In general, the "Furries" participants answer the documentarian's questions in a way that signals that they:
a) have thought about their own feelings and opinions at length,
b) are aware of other people's opinions and reactions, and have answers for those reactions or responses
c) are aware of the potential flaws, pitfalls, and problems associated with "being furry" or "doing furry," especially in the wrong ways or wrong situations,
d) generally seem to be aware of the larger world in which they live
e) have a sense of humor about themselves.
f) appear to be socially, educationally, emotionally, psychologically, and vocationally well-adjusted overall.

They also generally don't come across as if they're just trying to "escape" from life, reality, or themselves. Rather, they pretty much come across like healthy, happy, socially-active, well-adjusted people who have a particular talent or interest that serves as an additional source of fun and empowerment.

The LOGO documentary, in contrast, made the participants look like they are trying to hide or escape from the world, and/or like they're oblivious to it. The respondents don't do much to acknowledge the potential pitfalls or problems with their lifestyle or world view; don't have responses ready for their potential critics; and don't even seem to be aware of how their critics might actually see them, and why.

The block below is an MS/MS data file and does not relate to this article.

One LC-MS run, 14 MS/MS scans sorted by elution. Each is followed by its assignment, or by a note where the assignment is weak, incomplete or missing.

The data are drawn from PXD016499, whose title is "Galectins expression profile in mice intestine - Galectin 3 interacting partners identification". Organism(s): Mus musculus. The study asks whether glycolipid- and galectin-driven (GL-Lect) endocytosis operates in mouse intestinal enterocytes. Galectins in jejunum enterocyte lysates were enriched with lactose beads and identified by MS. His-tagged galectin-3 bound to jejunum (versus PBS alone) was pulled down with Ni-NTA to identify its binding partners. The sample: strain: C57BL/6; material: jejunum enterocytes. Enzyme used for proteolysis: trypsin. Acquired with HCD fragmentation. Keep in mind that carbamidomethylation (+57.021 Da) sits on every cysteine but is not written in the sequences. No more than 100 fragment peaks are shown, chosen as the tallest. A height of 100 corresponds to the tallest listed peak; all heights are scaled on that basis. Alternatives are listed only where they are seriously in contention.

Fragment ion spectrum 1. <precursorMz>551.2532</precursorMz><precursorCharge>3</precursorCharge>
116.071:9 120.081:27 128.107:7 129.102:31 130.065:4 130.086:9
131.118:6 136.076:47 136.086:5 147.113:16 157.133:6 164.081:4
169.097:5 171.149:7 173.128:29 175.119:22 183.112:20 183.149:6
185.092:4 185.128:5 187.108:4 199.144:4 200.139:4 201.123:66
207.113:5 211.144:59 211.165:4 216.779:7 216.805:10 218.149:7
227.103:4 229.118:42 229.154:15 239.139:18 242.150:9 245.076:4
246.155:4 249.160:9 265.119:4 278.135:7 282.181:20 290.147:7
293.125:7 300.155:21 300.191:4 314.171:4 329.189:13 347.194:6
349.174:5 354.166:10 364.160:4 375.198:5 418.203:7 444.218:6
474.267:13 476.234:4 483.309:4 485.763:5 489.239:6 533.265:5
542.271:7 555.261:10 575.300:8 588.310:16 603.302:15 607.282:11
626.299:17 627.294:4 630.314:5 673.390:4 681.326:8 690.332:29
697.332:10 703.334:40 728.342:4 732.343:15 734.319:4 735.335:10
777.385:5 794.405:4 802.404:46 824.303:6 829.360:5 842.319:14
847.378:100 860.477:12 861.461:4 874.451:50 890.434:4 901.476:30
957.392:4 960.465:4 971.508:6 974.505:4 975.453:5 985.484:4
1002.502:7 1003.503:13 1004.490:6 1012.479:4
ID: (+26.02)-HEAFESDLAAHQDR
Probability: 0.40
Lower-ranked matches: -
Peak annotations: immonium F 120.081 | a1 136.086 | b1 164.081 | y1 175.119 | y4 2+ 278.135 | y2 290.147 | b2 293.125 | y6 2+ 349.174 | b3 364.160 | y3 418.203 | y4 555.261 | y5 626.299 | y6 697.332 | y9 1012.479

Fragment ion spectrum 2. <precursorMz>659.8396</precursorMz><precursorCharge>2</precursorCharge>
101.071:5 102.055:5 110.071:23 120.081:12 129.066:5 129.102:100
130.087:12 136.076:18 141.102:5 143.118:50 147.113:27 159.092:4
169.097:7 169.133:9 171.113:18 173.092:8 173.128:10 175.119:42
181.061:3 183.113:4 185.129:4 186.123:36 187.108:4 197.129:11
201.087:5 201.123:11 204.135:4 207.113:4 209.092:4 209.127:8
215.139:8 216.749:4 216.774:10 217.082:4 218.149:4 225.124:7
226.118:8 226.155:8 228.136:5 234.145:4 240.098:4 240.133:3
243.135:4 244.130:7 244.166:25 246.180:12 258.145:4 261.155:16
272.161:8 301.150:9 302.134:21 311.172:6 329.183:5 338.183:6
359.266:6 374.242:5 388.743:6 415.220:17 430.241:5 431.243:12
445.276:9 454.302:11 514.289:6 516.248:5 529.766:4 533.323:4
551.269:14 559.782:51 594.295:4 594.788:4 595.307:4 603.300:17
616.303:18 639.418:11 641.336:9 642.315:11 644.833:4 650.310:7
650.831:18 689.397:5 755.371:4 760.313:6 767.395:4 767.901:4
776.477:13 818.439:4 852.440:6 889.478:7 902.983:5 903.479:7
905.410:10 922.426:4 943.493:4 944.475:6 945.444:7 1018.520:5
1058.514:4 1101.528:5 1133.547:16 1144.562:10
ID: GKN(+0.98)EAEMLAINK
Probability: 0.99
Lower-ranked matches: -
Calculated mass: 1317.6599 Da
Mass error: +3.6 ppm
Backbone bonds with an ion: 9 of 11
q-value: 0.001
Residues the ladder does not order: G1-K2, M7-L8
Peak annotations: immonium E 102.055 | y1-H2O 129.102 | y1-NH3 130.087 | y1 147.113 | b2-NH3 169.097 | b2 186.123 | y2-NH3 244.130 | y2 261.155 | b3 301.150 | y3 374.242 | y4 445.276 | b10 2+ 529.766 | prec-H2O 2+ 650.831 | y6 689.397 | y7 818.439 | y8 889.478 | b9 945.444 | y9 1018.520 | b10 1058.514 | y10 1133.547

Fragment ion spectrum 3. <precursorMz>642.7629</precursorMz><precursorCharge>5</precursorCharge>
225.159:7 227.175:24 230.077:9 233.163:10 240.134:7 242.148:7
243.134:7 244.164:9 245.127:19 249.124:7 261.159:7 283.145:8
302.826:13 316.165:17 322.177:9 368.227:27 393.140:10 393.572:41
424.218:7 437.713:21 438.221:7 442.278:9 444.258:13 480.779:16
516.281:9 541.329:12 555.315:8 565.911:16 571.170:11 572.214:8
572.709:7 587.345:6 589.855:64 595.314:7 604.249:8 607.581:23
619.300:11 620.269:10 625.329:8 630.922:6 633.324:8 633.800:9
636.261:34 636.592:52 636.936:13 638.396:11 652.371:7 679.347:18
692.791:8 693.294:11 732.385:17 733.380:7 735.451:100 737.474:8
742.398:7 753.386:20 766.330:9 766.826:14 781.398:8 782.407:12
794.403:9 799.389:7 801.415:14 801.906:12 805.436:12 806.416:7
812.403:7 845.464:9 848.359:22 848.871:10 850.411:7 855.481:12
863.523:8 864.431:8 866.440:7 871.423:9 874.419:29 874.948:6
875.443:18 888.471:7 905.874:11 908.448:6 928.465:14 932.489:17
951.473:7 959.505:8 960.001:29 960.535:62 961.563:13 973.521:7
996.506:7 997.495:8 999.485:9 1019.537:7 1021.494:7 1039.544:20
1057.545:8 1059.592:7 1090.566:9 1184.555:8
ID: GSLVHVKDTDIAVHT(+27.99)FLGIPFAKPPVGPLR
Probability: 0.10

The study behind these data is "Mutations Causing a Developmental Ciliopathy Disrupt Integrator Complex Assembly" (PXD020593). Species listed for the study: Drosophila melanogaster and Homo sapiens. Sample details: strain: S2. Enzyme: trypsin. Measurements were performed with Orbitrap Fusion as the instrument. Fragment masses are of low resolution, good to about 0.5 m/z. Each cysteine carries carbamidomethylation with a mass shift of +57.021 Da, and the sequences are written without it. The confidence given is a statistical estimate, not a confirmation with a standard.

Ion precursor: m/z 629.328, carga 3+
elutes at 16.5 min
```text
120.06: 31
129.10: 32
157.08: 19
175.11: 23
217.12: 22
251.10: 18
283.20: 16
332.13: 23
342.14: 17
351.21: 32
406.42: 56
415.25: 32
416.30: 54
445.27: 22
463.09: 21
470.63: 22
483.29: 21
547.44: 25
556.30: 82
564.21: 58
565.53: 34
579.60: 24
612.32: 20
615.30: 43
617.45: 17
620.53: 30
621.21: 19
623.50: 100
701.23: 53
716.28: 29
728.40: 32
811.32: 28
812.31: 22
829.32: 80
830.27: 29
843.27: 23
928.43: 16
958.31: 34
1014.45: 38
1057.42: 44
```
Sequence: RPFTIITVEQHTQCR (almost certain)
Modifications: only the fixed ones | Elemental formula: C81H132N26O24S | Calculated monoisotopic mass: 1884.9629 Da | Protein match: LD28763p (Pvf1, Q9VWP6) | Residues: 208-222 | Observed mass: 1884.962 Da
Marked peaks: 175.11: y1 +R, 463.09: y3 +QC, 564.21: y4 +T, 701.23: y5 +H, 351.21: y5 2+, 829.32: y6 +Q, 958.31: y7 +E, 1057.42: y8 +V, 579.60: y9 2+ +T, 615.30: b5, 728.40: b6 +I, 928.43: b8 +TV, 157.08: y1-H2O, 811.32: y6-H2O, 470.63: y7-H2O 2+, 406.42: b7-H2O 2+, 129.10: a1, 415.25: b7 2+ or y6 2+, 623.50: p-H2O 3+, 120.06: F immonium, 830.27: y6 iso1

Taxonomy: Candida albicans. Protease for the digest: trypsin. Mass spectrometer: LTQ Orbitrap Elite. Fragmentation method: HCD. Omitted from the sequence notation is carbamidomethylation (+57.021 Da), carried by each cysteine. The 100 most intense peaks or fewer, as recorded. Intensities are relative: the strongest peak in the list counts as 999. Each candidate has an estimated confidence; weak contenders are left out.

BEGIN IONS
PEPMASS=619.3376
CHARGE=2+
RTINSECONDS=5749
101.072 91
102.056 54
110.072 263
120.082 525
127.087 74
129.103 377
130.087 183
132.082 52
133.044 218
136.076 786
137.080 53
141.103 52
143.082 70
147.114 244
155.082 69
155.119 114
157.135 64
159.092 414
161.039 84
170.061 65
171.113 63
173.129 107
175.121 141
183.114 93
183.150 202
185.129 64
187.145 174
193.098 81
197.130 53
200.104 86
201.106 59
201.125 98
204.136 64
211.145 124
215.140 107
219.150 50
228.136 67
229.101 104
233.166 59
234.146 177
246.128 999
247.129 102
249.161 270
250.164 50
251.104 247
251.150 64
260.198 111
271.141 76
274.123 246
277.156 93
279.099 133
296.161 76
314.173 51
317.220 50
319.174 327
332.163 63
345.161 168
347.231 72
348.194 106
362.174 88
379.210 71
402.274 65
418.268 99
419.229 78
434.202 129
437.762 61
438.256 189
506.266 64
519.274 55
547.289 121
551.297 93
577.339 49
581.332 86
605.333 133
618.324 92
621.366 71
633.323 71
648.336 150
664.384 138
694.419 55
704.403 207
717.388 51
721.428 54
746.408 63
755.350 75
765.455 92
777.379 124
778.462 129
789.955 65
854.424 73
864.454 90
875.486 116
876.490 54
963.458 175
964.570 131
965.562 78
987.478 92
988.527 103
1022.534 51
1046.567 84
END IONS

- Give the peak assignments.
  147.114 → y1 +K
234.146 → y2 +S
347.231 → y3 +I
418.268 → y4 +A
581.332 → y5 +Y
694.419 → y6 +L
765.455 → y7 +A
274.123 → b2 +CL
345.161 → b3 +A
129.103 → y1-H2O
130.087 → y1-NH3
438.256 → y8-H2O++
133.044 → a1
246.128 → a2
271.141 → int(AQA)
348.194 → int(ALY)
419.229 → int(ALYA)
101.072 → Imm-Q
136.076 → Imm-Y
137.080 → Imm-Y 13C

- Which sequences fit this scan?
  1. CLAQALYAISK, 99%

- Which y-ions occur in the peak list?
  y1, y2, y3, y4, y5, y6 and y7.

They also tended to be deadly self-serious in a way that actually tends to prevent other people from actually taking you seriously!

Take Shiro Wolf, for example. His name change seemed to be driven largely by black-and-white emotion and impulse---"I feel this way, therefore I must act on the feeling in X way NOW"---and he didn't act like he'd really and seriously considered all the ins, outs, and problems associated with changing his name, and he didn't act like he took his mom's concerns seriously. When his mom nagged/lectured him about the possible problems, he grumpily stonewalled her. The typical viewer will look at those interactions in the documentary, and say, "Ah, typical teenager."

I think it'd be interesting to go back and interview the LOGO participants in five years, to see if they've matured.
Last edited:
Oh dear. Oh. Fucking. Dear. Those people need to be taught why they aren't animals on the inside. I mean, what? Changing your name because you feel you're a wolf on the inside? Running around a park pretending to be a leopard? Making wolf noises in public? Deary me.